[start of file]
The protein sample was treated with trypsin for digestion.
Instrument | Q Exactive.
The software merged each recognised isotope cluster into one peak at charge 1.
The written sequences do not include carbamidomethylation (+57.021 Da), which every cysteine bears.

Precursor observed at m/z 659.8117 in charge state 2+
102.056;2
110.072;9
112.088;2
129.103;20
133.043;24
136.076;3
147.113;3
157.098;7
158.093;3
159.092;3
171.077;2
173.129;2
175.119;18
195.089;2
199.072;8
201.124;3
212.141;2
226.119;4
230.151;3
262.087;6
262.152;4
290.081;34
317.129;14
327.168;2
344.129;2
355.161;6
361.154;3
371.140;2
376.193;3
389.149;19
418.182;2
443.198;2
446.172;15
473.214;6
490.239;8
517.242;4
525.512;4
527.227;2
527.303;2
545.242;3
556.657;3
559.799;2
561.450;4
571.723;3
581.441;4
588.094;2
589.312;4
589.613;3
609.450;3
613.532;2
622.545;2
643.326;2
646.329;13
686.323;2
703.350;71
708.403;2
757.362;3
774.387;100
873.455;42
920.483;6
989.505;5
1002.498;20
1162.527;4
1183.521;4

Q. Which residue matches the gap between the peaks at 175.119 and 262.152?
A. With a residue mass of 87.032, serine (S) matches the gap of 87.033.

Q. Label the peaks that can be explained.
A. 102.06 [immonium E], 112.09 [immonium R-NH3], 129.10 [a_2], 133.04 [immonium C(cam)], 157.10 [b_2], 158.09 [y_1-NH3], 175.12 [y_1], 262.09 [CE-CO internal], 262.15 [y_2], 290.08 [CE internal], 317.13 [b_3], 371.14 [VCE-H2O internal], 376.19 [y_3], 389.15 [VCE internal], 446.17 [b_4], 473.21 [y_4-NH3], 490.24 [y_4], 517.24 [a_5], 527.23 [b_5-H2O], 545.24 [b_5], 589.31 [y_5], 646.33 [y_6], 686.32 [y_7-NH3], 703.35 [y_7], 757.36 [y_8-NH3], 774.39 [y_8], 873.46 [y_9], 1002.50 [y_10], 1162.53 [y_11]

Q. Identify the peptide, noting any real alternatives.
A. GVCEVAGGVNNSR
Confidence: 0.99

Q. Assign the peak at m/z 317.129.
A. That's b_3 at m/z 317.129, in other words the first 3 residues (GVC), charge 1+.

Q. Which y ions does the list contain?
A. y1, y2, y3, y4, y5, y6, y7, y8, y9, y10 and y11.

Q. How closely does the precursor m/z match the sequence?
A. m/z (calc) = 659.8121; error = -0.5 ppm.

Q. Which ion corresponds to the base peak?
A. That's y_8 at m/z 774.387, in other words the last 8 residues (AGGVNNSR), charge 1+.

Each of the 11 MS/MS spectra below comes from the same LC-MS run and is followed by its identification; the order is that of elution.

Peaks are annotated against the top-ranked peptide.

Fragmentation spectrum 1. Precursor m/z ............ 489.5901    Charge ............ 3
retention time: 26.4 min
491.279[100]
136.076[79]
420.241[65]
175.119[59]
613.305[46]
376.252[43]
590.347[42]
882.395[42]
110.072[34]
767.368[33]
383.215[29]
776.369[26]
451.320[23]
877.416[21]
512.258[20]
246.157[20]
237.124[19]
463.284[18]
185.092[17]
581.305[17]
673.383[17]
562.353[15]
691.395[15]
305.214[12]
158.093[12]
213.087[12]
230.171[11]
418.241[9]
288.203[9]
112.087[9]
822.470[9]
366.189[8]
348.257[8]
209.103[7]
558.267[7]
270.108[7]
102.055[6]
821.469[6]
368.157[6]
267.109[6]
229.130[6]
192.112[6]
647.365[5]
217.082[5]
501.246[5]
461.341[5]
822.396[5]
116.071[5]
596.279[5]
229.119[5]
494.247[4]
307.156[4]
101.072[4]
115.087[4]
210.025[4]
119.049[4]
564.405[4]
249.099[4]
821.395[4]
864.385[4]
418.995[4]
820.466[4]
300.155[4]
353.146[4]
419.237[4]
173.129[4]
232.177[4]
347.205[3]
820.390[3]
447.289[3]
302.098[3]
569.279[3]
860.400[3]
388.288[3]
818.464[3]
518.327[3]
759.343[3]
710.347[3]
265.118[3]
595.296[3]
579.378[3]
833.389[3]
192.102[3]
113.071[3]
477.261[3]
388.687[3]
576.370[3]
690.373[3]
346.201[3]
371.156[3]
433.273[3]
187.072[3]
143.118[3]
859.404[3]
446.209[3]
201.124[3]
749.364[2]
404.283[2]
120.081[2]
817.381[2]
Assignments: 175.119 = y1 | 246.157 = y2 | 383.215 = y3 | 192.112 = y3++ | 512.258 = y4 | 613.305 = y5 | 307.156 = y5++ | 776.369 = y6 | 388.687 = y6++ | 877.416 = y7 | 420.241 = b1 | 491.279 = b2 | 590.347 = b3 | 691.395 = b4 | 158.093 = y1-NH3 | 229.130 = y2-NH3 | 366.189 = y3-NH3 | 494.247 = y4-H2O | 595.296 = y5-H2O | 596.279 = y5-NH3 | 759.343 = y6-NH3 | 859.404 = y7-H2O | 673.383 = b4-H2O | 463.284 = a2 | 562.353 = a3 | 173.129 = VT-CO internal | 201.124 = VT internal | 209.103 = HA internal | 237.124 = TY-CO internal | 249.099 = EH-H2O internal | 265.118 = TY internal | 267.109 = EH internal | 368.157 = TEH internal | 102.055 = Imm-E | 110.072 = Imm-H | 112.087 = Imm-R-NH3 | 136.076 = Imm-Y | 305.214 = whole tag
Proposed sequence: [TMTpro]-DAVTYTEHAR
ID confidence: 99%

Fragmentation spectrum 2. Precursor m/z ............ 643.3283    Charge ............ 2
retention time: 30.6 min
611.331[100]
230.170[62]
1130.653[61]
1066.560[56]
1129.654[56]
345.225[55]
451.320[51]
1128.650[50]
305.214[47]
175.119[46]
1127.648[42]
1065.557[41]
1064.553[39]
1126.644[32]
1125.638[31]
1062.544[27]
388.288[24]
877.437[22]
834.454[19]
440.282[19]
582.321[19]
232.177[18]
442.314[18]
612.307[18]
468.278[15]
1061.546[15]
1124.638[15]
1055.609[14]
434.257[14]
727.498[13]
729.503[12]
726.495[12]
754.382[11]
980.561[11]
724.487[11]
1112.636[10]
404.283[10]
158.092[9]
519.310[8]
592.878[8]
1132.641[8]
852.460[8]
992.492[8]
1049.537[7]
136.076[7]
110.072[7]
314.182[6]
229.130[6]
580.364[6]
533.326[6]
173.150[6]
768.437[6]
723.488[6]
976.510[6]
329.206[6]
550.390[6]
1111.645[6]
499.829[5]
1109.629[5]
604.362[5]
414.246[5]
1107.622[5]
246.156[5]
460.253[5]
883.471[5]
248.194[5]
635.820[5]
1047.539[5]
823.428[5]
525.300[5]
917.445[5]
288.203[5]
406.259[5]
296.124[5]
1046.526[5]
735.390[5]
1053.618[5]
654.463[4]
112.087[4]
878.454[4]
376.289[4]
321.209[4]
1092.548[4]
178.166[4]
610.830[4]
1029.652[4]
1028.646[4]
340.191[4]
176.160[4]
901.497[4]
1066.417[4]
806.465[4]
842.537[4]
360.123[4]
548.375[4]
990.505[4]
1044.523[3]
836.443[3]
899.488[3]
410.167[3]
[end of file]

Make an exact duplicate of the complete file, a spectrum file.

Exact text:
The protein sample was treated with trypsin for digestion.
Instrument | Q Exactive.
The software merged each recognised isotope cluster into one peak at charge 1.
The written sequences do not include carbamidomethylation (+57.021 Da), which every cysteine bears.

Precursor observed at m/z 659.8117 in charge state 2+
102.056;2
110.072;9
112.088;2
129.103;20
133.043;24
136.076;3
147.113;3
157.098;7
158.093;3
159.092;3
171.077;2
173.129;2
175.119;18
195.089;2
199.072;8
201.124;3
212.141;2
226.119;4
230.151;3
262.087;6
262.152;4
290.081;34
317.129;14
327.168;2
344.129;2
355.161;6
361.154;3
371.140;2
376.193;3
389.149;19
418.182;2
443.198;2
446.172;15
473.214;6
490.239;8
517.242;4
525.512;4
527.227;2
527.303;2
545.242;3
556.657;3
559.799;2
561.450;4
571.723;3
581.441;4
588.094;2
589.312;4
589.613;3
609.450;3
613.532;2
622.545;2
643.326;2
646.329;13
686.323;2
703.350;71
708.403;2
757.362;3
774.387;100
873.455;42
920.483;6
989.505;5
1002.498;20
1162.527;4
1183.521;4

Q. Which residue matches the gap between the peaks at 175.119 and 262.152?
A. With a residue mass of 87.032, serine (S) matches the gap of 87.033.

Q. Label the peaks that can be explained.
A. 102.06 [immonium E], 112.09 [immonium R-NH3], 129.10 [a_2], 133.04 [immonium C(cam)], 157.10 [b_2], 158.09 [y_1-NH3], 175.12 [y_1], 262.09 [CE-CO internal], 262.15 [y_2], 290.08 [CE internal], 317.13 [b_3], 371.14 [VCE-H2O internal], 376.19 [y_3], 389.15 [VCE internal], 446.17 [b_4], 473.21 [y_4-NH3], 490.24 [y_4], 517.24 [a_5], 527.23 [b_5-H2O], 545.24 [b_5], 589.31 [y_5], 646.33 [y_6], 686.32 [y_7-NH3], 703.35 [y_7], 757.36 [y_8-NH3], 774.39 [y_8], 873.46 [y_9], 1002.50 [y_10], 1162.53 [y_11]

Q. Identify the peptide, noting any real alternatives.
A. GVCEVAGGVNNSR
Confidence: 0.99

Q. Assign the peak at m/z 317.129.
A. That's b_3 at m/z 317.129, in other words the first 3 residues (GVC), charge 1+.

Q. Which y ions does the list contain?
A. y1, y2, y3, y4, y5, y6, y7, y8, y9, y10 and y11.

Q. How closely does the precursor m/z match the sequence?
A. m/z (calc) = 659.8121; error = -0.5 ppm.

Q. Which ion corresponds to the base peak?
A. That's y_8 at m/z 774.387, in other words the last 8 residues (AGGVNNSR), charge 1+.

Each of the 11 MS/MS spectra below comes from the same LC-MS run and is followed by its identification; the order is that of elution.

Peaks are annotated against the top-ranked peptide.

Fragmentation spectrum 1. Precursor m/z ............ 489.5901    Charge ............ 3
retention time: 26.4 min
491.279[100]
136.076[79]
420.241[65]
175.119[59]
613.305[46]
376.252[43]
590.347[42]
882.395[42]
110.072[34]
767.368[33]
383.215[29]
776.369[26]
451.320[23]
877.416[21]
512.258[20]
246.157[20]
237.124[19]
463.284[18]
185.092[17]
581.305[17]
673.383[17]
562.353[15]
691.395[15]
305.214[12]
158.093[12]
213.087[12]
230.171[11]
418.241[9]
288.203[9]
112.087[9]
822.470[9]
366.189[8]
348.257[8]
209.103[7]
558.267[7]
270.108[7]
102.055[6]
821.469[6]
368.157[6]
267.109[6]
229.130[6]
192.112[6]
647.365[5]
217.082[5]
501.246[5]
461.341[5]
822.396[5]
116.071[5]
596.279[5]
229.119[5]
494.247[4]
307.156[4]
101.072[4]
115.087[4]
210.025[4]
119.049[4]
564.405[4]
249.099[4]
821.395[4]
864.385[4]
418.995[4]
820.466[4]
300.155[4]
353.146[4]
419.237[4]
173.129[4]
232.177[4]
347.205[3]
820.390[3]
447.289[3]
302.098[3]
569.279[3]
860.400[3]
388.288[3]
818.464[3]
518.327[3]
759.343[3]
710.347[3]
265.118[3]
595.296[3]
579.378[3]
833.389[3]
192.102[3]
113.071[3]
477.261[3]
388.687[3]
576.370[3]
690.373[3]
346.201[3]
371.156[3]
433.273[3]
187.072[3]
143.118[3]
859.404[3]
446.209[3]
201.124[3]
749.364[2]
404.283[2]
120.081[2]
817.381[2]
Assignments: 175.119 = y1 | 246.157 = y2 | 383.215 = y3 | 192.112 = y3++ | 512.258 = y4 | 613.305 = y5 | 307.156 = y5++ | 776.369 = y6 | 388.687 = y6++ | 877.416 = y7 | 420.241 = b1 | 491.279 = b2 | 590.347 = b3 | 691.395 = b4 | 158.093 = y1-NH3 | 229.130 = y2-NH3 | 366.189 = y3-NH3 | 494.247 = y4-H2O | 595.296 = y5-H2O | 596.279 = y5-NH3 | 759.343 = y6-NH3 | 859.404 = y7-H2O | 673.383 = b4-H2O | 463.284 = a2 | 562.353 = a3 | 173.129 = VT-CO internal | 201.124 = VT internal | 209.103 = HA internal | 237.124 = TY-CO internal | 249.099 = EH-H2O internal | 265.118 = TY internal | 267.109 = EH internal | 368.157 = TEH internal | 102.055 = Imm-E | 110.072 = Imm-H | 112.087 = Imm-R-NH3 | 136.076 = Imm-Y | 305.214 = whole tag
Proposed sequence: [TMTpro]-DAVTYTEHAR
ID confidence: 99%

Fragmentation spectrum 2. Precursor m/z ............ 643.3283    Charge ............ 2
retention time: 30.6 min
611.331[100]
230.170[62]
1130.653[61]
1066.560[56]
1129.654[56]
345.225[55]
451.320[51]
1128.650[50]
305.214[47]
175.119[46]
1127.648[42]
1065.557[41]
1064.553[39]
1126.644[32]
1125.638[31]
1062.544[27]
388.288[24]
877.437[22]
834.454[19]
440.282[19]
582.321[19]
232.177[18]
442.314[18]
612.307[18]
468.278[15]
1061.546[15]
1124.638[15]
1055.609[14]
434.257[14]
727.498[13]
729.503[12]
726.495[12]
754.382[11]
980.561[11]
724.487[11]
1112.636[10]
404.283[10]
158.092[9]
519.310[8]
592.878[8]
1132.641[8]
852.460[8]
992.492[8]
1049.537[7]
136.076[7]
110.072[7]
314.182[6]
229.130[6]
580.364[6]
533.326[6]
173.150[6]
768.437[6]
723.488[6]
976.510[6]
329.206[6]
550.390[6]
1111.645[6]
499.829[5]
1109.629[5]
604.362[5]
414.246[5]
1107.622[5]
246.156[5]
460.253[5]
883.471[5]
248.194[5]
635.820[5]
1047.539[5]
823.428[5]
525.300[5]
917.445[5]
288.203[5]
406.259[5]
296.124[5]
1046.526[5]
735.390[5]
1053.618[5]
654.463[4]
112.087[4]
878.454[4]
376.289[4]
321.209[4]
1092.548[4]
178.166[4]
610.830[4]
1029.652[4]
1028.646[4]
340.191[4]
176.160[4]
901.497[4]
1066.417[4]
806.465[4]
842.537[4]
360.123[4]
548.375[4]
990.505[4]
1044.523[3]
836.443[3]
899.488[3]
410.167[3]